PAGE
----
type driver struct {
    variables map[string]string
}

var Drivers []driver

func main() {

    driver := driver{
        variables: make(map[string]string),
    }
    Drivers = append(Drivers, driver)

    driver.variables = make(map[string]string) // Commenting this line makes it work, too

    done := make(chan bool) 
    go driver.populate(done)

    <-done

    fmt.Print(Drivers[0].variables)
}

func (this *driver) populate(done chan bool) {
    time.Sleep(500 * time.Millisecond)
    this.variables["a"] = "b"
    done <- true
}

I expected:

map[a:b]

Actual result:

map[]

Playground

up vote 4 down vote accepted

The problem is simple: you have a slice of drivers:

var Drivers []driver

Note that Drivers is a slice of some struct type, not a slice of pointers!

When you append something (or you assign a value to one of its elements):

Drivers = append(Drivers, driver)

That makes a copy of the value appended (or assigned)! So when you do this later:

driver.variables = make(map[string]string)

It will set a new map value to driver.variables, but that is distinct from the value stored in Drivers (more precisely at Drivers[0]).

Later you populate driver.variables, but you print Drivers[0].variables. They are 2 different struct values, with 2 different map values. Goroutines do not play a role here (they are properly synchronized so they shouldn't anyway).

Would you print driver.variables:

fmt.Print(driver.variables)

You would see (try it on the Go Playground):

map[a:b]

If you comment out this line:

driver.variables = make(map[string]string) // Commenting this line makes it work, too

It would work, but only because even though you have 2 struct values, they have the same map value (same map header pointing to the same map data structure).

You can also make it work if you call driver.populate() on the struct value Drivers[0] (and sticking to printing Drivers[0].variables):

go Drivers[0].populate(done)

// ...

fmt.Print(Drivers[0].variables)

Try this one on the Go Playground.

And you can also make it work if Drivers is a slice of pointers:

var Drivers []*driver

// ...

driver := &driver{
    variables: make(map[string]string),
}

Because driver and Driver[0] will be the same pointer (you will have only one struct value and one map value as the initial map is not accessible anymore). Try this on the Go Playground.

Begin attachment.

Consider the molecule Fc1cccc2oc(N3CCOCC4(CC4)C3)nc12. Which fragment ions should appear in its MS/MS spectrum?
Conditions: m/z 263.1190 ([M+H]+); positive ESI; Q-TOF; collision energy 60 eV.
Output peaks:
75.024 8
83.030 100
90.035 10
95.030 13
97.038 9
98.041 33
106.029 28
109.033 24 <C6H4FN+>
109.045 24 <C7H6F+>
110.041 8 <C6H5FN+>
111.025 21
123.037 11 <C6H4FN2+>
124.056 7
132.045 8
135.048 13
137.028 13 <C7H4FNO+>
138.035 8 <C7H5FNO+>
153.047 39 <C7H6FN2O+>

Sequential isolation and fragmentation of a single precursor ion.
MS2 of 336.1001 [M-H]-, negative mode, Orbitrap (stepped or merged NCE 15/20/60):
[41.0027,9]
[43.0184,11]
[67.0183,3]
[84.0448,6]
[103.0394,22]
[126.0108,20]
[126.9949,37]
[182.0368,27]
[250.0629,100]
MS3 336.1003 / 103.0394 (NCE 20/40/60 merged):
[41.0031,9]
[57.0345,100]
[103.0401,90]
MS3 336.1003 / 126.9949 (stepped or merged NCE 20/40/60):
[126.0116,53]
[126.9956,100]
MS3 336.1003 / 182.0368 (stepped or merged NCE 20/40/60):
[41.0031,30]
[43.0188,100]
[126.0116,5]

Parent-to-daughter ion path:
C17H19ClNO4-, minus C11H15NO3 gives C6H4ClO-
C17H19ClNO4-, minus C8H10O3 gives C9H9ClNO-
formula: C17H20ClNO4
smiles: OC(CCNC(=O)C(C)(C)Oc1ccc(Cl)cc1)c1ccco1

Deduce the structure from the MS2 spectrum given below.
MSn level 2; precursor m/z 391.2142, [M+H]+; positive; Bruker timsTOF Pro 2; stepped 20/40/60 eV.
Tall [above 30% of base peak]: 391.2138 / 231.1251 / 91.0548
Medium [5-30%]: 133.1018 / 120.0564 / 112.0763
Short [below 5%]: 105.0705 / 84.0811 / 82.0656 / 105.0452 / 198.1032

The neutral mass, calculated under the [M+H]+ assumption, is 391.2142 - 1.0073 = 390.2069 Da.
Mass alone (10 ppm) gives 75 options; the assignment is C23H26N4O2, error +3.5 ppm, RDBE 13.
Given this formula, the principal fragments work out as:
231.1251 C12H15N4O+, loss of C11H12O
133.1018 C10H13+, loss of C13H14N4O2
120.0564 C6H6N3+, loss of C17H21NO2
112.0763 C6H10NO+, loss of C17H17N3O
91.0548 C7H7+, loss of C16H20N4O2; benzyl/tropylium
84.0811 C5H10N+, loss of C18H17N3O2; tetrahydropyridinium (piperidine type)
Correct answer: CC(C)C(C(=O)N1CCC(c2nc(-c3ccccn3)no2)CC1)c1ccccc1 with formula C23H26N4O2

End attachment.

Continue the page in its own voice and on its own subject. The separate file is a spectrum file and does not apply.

• 4
    This is the correct answer: goroutines in this case are irrelevant: play.golang.org/p/Eh3gPbFWPL shows the problem with only the main goroutine; understanding that struct are copied, but pointers (and reference types, like map) are shared is what is causing the problem here. – val Jun 27 '16 at 11:46

The reason why using the goroutine version you are not getting an uninitialized map is that when the main function returns, the program exits: it does not wait for other (non-main) goroutines to complete. Please be aware the main function itself is a goroutine.

So even if you initialize the map using:

driver.variables = make(map[string]string)

it does not mean that you actually populate with values, you are only initialize a hash map data structure and returns a map value that points to it.

Map types are reference types, like pointers or slices, and so the value of m above is nil; it doesn't point to an initialized map. A nil map behaves like an empty map when reading, but attempts to write to a nil map will cause a runtime panic; don't do that. To initialize a map, use the built in make function.

In case you remove the go keyword first it will initialize the driver.variables map. But because it's running in the same thread (the main thread) and you put a time delay on the populate function first it will initialize the map, then populate it.

  • I don't understand. Doesn't the populate() goroutine run while the main goroutine does time.Sleep(1000ms)? – AndreKR Jun 27 '16 at 11:11
  • After Petr's suggestion I updated my question. I think your explanation doesn't apply anymore, but the behavior is still the same. – AndreKR Jun 27 '16 at 11:31
  • Yes, it's running, but driver.variables = make(map[string]string) will get reinitialized if you call the populate function on another goroutine. – Simo Endre Jun 27 '16 at 11:37

I'd better use channels instead of sleeps:

package main

import (
    "fmt"
    "time"
)

type driver struct {
    variables map[string]string
}

var Drivers []driver

func main() {
    driver := driver{
        variables: make(map[string]string),
    }
    Drivers = append(Drivers, driver)

    done := make(chan bool)
    go driver.populate(done)
    <-done // wait for goroutine to complete

    fmt.Print(Drivers[0].variables)
}

func (this *driver) populate(done chan bool) {
    time.Sleep(500 * time.Millisecond)
    this.variables["a"] = "b"
    done <- true
}

Playground

  • Excellent idea. Your version still shows the same problem and eliminates all doubt about race conditions. I updated my question. – AndreKR Jun 27 '16 at 11:29
  • @AndreKR yes, indeed, I've just noticed that it's not related to goroutines. You use a slice of structs, not a slice of pointers. It works with slice of pointers: play.golang.org/p/R8Vkwh_J9H – Petr Shevtsov Jun 27 '16 at 11:50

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